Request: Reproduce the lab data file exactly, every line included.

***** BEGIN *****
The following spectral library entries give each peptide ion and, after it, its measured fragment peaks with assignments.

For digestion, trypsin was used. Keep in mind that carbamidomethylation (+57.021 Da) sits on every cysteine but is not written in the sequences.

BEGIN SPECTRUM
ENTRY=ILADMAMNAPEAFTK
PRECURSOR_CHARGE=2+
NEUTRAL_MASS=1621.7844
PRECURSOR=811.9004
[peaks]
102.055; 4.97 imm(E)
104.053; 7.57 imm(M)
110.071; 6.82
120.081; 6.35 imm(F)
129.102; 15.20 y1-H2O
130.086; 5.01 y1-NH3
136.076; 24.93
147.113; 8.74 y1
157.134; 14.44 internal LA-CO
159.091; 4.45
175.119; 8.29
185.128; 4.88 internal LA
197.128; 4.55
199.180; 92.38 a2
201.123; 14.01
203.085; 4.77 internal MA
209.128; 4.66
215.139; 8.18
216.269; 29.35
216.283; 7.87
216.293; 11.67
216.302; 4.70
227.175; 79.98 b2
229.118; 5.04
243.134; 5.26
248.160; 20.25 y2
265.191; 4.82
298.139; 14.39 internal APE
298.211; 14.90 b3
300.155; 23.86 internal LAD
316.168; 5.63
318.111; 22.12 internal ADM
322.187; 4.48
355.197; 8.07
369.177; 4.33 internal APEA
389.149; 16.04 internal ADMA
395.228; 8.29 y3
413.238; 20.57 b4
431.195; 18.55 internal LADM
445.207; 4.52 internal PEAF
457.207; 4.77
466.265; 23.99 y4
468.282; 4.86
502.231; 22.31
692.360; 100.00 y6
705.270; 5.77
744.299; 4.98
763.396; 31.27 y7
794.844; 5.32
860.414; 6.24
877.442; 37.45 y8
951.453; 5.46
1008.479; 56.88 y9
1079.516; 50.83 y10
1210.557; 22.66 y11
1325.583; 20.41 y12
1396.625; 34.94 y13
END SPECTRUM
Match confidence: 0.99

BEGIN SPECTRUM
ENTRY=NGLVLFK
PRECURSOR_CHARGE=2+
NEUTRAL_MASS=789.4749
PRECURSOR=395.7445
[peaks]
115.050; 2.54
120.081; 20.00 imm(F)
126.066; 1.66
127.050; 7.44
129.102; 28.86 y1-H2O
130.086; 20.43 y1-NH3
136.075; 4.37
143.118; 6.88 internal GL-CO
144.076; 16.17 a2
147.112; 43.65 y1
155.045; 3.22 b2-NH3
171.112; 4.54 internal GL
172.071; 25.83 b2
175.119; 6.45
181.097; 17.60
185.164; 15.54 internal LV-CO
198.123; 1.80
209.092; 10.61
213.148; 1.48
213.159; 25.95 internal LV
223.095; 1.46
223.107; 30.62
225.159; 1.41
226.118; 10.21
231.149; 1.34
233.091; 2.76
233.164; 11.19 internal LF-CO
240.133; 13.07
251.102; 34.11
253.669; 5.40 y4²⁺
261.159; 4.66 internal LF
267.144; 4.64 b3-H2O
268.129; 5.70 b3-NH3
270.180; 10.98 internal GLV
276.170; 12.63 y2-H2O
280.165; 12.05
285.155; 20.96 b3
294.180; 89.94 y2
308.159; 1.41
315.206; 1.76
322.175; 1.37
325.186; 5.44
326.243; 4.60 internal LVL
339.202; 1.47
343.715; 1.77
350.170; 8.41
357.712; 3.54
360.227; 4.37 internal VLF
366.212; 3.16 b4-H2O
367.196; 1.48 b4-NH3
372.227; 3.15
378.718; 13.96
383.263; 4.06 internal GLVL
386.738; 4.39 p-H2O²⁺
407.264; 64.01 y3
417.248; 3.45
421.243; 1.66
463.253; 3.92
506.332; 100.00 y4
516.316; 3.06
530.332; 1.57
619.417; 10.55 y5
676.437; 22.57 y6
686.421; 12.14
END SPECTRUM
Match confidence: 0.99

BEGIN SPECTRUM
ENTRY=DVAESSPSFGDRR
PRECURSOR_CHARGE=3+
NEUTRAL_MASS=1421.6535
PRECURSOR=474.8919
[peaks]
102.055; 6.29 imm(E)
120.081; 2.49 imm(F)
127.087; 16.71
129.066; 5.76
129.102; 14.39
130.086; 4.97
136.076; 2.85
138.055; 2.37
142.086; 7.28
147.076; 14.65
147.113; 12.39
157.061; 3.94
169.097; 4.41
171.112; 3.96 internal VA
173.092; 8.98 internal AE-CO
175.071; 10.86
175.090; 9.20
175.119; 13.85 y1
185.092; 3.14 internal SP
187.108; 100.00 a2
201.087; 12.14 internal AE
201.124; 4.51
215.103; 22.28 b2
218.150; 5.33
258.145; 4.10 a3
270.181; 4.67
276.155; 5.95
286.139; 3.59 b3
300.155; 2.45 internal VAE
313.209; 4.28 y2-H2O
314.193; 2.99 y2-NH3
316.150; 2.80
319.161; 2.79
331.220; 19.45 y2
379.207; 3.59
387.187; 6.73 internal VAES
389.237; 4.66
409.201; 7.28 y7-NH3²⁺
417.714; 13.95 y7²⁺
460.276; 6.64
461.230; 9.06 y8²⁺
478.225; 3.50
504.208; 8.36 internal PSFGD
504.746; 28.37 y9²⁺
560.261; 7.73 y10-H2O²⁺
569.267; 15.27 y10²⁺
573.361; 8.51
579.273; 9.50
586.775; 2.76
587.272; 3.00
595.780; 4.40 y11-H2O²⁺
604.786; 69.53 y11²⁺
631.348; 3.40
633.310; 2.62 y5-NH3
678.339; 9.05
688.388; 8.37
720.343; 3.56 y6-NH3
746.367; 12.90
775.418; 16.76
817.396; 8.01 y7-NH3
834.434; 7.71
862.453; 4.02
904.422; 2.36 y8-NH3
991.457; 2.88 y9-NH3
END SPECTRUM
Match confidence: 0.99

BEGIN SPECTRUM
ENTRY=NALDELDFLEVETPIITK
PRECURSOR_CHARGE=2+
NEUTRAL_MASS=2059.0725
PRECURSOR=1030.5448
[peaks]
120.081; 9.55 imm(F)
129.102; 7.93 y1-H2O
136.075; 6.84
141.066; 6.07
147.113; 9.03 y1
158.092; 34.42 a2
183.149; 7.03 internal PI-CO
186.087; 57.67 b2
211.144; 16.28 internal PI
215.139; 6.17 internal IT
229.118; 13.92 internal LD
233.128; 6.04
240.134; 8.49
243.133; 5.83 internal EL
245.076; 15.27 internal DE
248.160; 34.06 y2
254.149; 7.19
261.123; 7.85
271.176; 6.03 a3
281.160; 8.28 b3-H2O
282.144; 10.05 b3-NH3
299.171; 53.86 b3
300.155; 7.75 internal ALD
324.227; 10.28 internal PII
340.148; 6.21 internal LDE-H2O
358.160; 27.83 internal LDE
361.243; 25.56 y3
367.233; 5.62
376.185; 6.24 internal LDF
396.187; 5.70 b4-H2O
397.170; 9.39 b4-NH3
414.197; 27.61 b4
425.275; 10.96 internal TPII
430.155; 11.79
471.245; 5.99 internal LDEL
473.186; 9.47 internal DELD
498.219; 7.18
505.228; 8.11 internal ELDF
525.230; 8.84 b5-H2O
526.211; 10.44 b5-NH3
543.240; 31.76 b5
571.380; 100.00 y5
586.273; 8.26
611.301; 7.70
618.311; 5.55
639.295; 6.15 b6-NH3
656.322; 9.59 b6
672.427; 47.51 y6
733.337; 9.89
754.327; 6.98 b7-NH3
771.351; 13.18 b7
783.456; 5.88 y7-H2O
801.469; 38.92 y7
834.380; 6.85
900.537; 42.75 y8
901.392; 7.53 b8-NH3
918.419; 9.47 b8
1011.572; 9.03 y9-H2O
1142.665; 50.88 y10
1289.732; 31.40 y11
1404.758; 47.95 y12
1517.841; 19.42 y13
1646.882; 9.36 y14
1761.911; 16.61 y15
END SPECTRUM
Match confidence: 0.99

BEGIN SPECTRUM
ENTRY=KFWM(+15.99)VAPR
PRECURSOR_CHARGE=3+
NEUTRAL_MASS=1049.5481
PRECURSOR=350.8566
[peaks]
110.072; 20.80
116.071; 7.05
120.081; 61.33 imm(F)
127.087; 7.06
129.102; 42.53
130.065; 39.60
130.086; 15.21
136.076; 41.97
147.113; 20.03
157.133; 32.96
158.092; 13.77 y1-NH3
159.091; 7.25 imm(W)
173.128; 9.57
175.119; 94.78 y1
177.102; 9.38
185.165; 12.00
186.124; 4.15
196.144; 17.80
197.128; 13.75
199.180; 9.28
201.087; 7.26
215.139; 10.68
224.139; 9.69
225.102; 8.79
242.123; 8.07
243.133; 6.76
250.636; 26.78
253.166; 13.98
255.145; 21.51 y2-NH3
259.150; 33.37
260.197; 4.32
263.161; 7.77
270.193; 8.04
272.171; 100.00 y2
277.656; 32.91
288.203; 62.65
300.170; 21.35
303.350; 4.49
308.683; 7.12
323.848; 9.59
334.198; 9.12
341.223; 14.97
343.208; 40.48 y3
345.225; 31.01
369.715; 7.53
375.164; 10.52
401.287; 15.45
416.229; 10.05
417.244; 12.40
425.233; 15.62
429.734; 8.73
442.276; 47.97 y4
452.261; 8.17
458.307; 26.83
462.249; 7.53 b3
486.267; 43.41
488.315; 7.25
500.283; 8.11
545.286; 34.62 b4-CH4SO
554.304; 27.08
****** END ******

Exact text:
The following spectral library entries give each peptide ion and, after it, its measured fragment peaks with assignments.

For digestion, trypsin was used. Keep in mind that carbamidomethylation (+57.021 Da) sits on every cysteine but is not written in the sequences.

BEGIN SPECTRUM
ENTRY=ILADMAMNAPEAFTK
PRECURSOR_CHARGE=2+
NEUTRAL_MASS=1621.7844
PRECURSOR=811.9004
[peaks]
102.055; 4.97 imm(E)
104.053; 7.57 imm(M)
110.071; 6.82
120.081; 6.35 imm(F)
129.102; 15.20 y1-H2O
130.086; 5.01 y1-NH3
136.076; 24.93
147.113; 8.74 y1
157.134; 14.44 internal LA-CO
159.091; 4.45
175.119; 8.29
185.128; 4.88 internal LA
197.128; 4.55
199.180; 92.38 a2
201.123; 14.01
203.085; 4.77 internal MA
209.128; 4.66
215.139; 8.18
216.269; 29.35
216.283; 7.87
216.293; 11.67
216.302; 4.70
227.175; 79.98 b2
229.118; 5.04
243.134; 5.26
248.160; 20.25 y2
265.191; 4.82
298.139; 14.39 internal APE
298.211; 14.90 b3
300.155; 23.86 internal LAD
316.168; 5.63
318.111; 22.12 internal ADM
322.187; 4.48
355.197; 8.07
369.177; 4.33 internal APEA
389.149; 16.04 internal ADMA
395.228; 8.29 y3
413.238; 20.57 b4
431.195; 18.55 internal LADM
445.207; 4.52 internal PEAF
457.207; 4.77
466.265; 23.99 y4
468.282; 4.86
502.231; 22.31
692.360; 100.00 y6
705.270; 5.77
744.299; 4.98
763.396; 31.27 y7
794.844; 5.32
860.414; 6.24
877.442; 37.45 y8
951.453; 5.46
1008.479; 56.88 y9
1079.516; 50.83 y10
1210.557; 22.66 y11
1325.583; 20.41 y12
1396.625; 34.94 y13
END SPECTRUM
Match confidence: 0.99

BEGIN SPECTRUM
ENTRY=NGLVLFK
PRECURSOR_CHARGE=2+
NEUTRAL_MASS=789.4749
PRECURSOR=395.7445
[peaks]
115.050; 2.54
120.081; 20.00 imm(F)
126.066; 1.66
127.050; 7.44
129.102; 28.86 y1-H2O
130.086; 20.43 y1-NH3
136.075; 4.37
143.118; 6.88 internal GL-CO
144.076; 16.17 a2
147.112; 43.65 y1
155.045; 3.22 b2-NH3
171.112; 4.54 internal GL
172.071; 25.83 b2
175.119; 6.45
181.097; 17.60
185.164; 15.54 internal LV-CO
198.123; 1.80
209.092; 10.61
213.148; 1.48
213.159; 25.95 internal LV
223.095; 1.46
223.107; 30.62
225.159; 1.41
226.118; 10.21
231.149; 1.34
233.091; 2.76
233.164; 11.19 internal LF-CO
240.133; 13.07
251.102; 34.11
253.669; 5.40 y4²⁺
261.159; 4.66 internal LF
267.144; 4.64 b3-H2O
268.129; 5.70 b3-NH3
270.180; 10.98 internal GLV
276.170; 12.63 y2-H2O
280.165; 12.05
285.155; 20.96 b3
294.180; 89.94 y2
308.159; 1.41
315.206; 1.76
322.175; 1.37
325.186; 5.44
326.243; 4.60 internal LVL
339.202; 1.47
343.715; 1.77
350.170; 8.41
357.712; 3.54
360.227; 4.37 internal VLF
366.212; 3.16 b4-H2O
367.196; 1.48 b4-NH3
372.227; 3.15
378.718; 13.96
383.263; 4.06 internal GLVL
386.738; 4.39 p-H2O²⁺
407.264; 64.01 y3
417.248; 3.45
421.243; 1.66
463.253; 3.92
506.332; 100.00 y4
516.316; 3.06
530.332; 1.57
619.417; 10.55 y5
676.437; 22.57 y6
686.421; 12.14
END SPECTRUM
Match confidence: 0.99

BEGIN SPECTRUM
ENTRY=DVAESSPSFGDRR
PRECURSOR_CHARGE=3+
NEUTRAL_MASS=1421.6535
PRECURSOR=474.8919
[peaks]
102.055; 6.29 imm(E)
120.081; 2.49 imm(F)
127.087; 16.71
129.066; 5.76
129.102; 14.39
130.086; 4.97
136.076; 2.85
138.055; 2.37
142.086; 7.28
147.076; 14.65
147.113; 12.39
157.061; 3.94
169.097; 4.41
171.112; 3.96 internal VA
173.092; 8.98 internal AE-CO
175.071; 10.86
175.090; 9.20
175.119; 13.85 y1
185.092; 3.14 internal SP
187.108; 100.00 a2
201.087; 12.14 internal AE
201.124; 4.51
215.103; 22.28 b2
218.150; 5.33
258.145; 4.10 a3
270.181; 4.67
276.155; 5.95
286.139; 3.59 b3
300.155; 2.45 internal VAE
313.209; 4.28 y2-H2O
314.193; 2.99 y2-NH3
316.150; 2.80
319.161; 2.79
331.220; 19.45 y2
379.207; 3.59
387.187; 6.73 internal VAES
389.237; 4.66
409.201; 7.28 y7-NH3²⁺
417.714; 13.95 y7²⁺
460.276; 6.64
461.230; 9.06 y8²⁺
478.225; 3.50
504.208; 8.36 internal PSFGD
504.746; 28.37 y9²⁺
560.261; 7.73 y10-H2O²⁺
569.267; 15.27 y10²⁺
573.361; 8.51
579.273; 9.50
586.775; 2.76
587.272; 3.00
595.780; 4.40 y11-H2O²⁺
604.786; 69.53 y11²⁺
631.348; 3.40
633.310; 2.62 y5-NH3
678.339; 9.05
688.388; 8.37
720.343; 3.56 y6-NH3
746.367; 12.90
775.418; 16.76
817.396; 8.01 y7-NH3
834.434; 7.71
862.453; 4.02
904.422; 2.36 y8-NH3
991.457; 2.88 y9-NH3
END SPECTRUM
Match confidence: 0.99

BEGIN SPECTRUM
ENTRY=NALDELDFLEVETPIITK
PRECURSOR_CHARGE=2+
NEUTRAL_MASS=2059.0725
PRECURSOR=1030.5448
[peaks]
120.081; 9.55 imm(F)
129.102; 7.93 y1-H2O
136.075; 6.84
141.066; 6.07
147.113; 9.03 y1
158.092; 34.42 a2
183.149; 7.03 internal PI-CO
186.087; 57.67 b2
211.144; 16.28 internal PI
215.139; 6.17 internal IT
229.118; 13.92 internal LD
233.128; 6.04
240.134; 8.49
243.133; 5.83 internal EL
245.076; 15.27 internal DE
248.160; 34.06 y2
254.149; 7.19
261.123; 7.85
271.176; 6.03 a3
281.160; 8.28 b3-H2O
282.144; 10.05 b3-NH3
299.171; 53.86 b3
300.155; 7.75 internal ALD
324.227; 10.28 internal PII
340.148; 6.21 internal LDE-H2O
358.160; 27.83 internal LDE
361.243; 25.56 y3
367.233; 5.62
376.185; 6.24 internal LDF
396.187; 5.70 b4-H2O
397.170; 9.39 b4-NH3
414.197; 27.61 b4
425.275; 10.96 internal TPII
430.155; 11.79
471.245; 5.99 internal LDEL
473.186; 9.47 internal DELD
498.219; 7.18
505.228; 8.11 internal ELDF
525.230; 8.84 b5-H2O
526.211; 10.44 b5-NH3
543.240; 31.76 b5
571.380; 100.00 y5
586.273; 8.26
611.301; 7.70
618.311; 5.55
639.295; 6.15 b6-NH3
656.322; 9.59 b6
672.427; 47.51 y6
733.337; 9.89
754.327; 6.98 b7-NH3
771.351; 13.18 b7
783.456; 5.88 y7-H2O
801.469; 38.92 y7
834.380; 6.85
900.537; 42.75 y8
901.392; 7.53 b8-NH3
918.419; 9.47 b8
1011.572; 9.03 y9-H2O
1142.665; 50.88 y10
1289.732; 31.40 y11
1404.758; 47.95 y12
1517.841; 19.42 y13
1646.882; 9.36 y14
1761.911; 16.61 y15
END SPECTRUM
Match confidence: 0.99

BEGIN SPECTRUM
ENTRY=KFWM(+15.99)VAPR
PRECURSOR_CHARGE=3+
NEUTRAL_MASS=1049.5481
PRECURSOR=350.8566
[peaks]
110.072; 20.80
116.071; 7.05
120.081; 61.33 imm(F)
127.087; 7.06
129.102; 42.53
130.065; 39.60
130.086; 15.21
136.076; 41.97
147.113; 20.03
157.133; 32.96
158.092; 13.77 y1-NH3
159.091; 7.25 imm(W)
173.128; 9.57
175.119; 94.78 y1
177.102; 9.38
185.165; 12.00
186.124; 4.15
196.144; 17.80
197.128; 13.75
199.180; 9.28
201.087; 7.26
215.139; 10.68
224.139; 9.69
225.102; 8.79
242.123; 8.07
243.133; 6.76
250.636; 26.78
253.166; 13.98
255.145; 21.51 y2-NH3
259.150; 33.37
260.197; 4.32
263.161; 7.77
270.193; 8.04
272.171; 100.00 y2
277.656; 32.91
288.203; 62.65
300.170; 21.35
303.350; 4.49
308.683; 7.12
323.848; 9.59
334.198; 9.12
341.223; 14.97
343.208; 40.48 y3
345.225; 31.01
369.715; 7.53
375.164; 10.52
401.287; 15.45
416.229; 10.05
417.244; 12.40
425.233; 15.62
429.734; 8.73
442.276; 47.97 y4
452.261; 8.17
458.307; 26.83
462.249; 7.53 b3
486.267; 43.41
488.315; 7.25
500.283; 8.11
545.286; 34.62 b4-CH4SO
554.304; 27.08